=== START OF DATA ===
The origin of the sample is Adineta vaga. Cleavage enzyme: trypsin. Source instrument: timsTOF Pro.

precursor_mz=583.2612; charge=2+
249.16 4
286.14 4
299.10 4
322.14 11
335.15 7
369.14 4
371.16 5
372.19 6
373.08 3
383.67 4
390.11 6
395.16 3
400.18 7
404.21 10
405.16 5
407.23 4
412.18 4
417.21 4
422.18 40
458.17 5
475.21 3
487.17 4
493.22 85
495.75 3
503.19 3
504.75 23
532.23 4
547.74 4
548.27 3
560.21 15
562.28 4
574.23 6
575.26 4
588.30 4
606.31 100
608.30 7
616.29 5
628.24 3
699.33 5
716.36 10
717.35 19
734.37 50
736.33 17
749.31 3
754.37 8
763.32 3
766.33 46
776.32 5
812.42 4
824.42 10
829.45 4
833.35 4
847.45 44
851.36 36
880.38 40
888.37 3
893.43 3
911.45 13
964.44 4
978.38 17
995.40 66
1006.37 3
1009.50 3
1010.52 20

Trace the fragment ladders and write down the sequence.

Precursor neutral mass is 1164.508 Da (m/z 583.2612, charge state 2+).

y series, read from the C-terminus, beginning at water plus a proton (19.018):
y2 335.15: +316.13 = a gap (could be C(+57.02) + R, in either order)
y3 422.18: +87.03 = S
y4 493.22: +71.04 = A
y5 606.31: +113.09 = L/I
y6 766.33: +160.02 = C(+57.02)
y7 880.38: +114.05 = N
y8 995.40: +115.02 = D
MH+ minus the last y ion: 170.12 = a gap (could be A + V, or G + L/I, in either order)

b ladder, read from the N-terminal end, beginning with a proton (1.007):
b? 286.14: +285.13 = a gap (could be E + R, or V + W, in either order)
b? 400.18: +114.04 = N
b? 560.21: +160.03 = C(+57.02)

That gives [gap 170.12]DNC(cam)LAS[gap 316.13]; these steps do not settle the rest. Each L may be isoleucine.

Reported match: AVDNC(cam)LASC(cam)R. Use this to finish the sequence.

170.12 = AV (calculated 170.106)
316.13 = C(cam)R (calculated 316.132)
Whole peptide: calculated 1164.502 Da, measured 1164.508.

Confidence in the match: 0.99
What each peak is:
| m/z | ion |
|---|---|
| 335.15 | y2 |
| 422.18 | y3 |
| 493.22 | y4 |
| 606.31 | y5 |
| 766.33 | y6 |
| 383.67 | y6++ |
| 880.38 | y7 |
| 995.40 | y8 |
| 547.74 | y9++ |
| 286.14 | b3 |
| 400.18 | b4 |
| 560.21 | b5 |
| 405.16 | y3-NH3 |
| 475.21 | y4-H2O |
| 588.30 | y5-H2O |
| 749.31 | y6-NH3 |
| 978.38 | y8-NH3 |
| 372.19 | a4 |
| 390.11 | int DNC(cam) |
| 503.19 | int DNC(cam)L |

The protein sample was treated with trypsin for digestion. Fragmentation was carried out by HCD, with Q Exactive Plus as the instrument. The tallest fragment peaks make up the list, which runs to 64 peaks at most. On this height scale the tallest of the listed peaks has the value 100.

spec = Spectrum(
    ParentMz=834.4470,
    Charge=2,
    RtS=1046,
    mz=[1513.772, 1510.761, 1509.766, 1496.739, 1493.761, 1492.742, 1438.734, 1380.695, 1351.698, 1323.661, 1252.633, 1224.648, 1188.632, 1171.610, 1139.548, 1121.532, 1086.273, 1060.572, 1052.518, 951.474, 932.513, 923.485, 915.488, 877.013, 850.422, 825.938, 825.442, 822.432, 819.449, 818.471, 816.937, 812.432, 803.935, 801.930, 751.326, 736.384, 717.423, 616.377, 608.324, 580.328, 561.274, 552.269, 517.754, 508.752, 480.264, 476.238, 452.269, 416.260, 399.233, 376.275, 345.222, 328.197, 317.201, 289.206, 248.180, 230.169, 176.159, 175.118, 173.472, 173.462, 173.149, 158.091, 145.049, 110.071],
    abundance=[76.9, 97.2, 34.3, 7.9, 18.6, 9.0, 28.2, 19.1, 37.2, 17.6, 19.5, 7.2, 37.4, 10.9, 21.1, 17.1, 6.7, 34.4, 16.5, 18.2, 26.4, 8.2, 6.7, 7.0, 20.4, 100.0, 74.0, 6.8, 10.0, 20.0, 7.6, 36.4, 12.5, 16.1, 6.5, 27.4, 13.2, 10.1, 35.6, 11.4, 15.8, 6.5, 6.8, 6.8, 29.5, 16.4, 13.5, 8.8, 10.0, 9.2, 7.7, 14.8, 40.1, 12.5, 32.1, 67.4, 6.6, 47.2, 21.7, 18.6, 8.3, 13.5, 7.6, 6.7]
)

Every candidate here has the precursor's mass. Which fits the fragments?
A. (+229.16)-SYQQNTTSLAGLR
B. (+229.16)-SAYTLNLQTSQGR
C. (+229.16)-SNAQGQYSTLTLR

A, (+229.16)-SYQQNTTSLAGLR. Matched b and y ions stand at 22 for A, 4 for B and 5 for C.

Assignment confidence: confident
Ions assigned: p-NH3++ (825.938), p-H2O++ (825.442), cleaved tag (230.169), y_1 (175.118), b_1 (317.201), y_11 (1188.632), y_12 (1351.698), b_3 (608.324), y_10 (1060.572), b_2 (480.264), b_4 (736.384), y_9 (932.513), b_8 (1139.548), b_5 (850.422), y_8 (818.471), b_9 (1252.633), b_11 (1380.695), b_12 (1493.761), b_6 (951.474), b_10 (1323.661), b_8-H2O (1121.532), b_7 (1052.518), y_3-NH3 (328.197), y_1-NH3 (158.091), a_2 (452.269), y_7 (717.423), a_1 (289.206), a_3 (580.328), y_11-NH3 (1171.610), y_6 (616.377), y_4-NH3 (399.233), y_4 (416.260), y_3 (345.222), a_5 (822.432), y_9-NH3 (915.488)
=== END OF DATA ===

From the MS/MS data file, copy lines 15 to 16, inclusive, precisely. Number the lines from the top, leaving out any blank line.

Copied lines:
400.18 7
404.21 10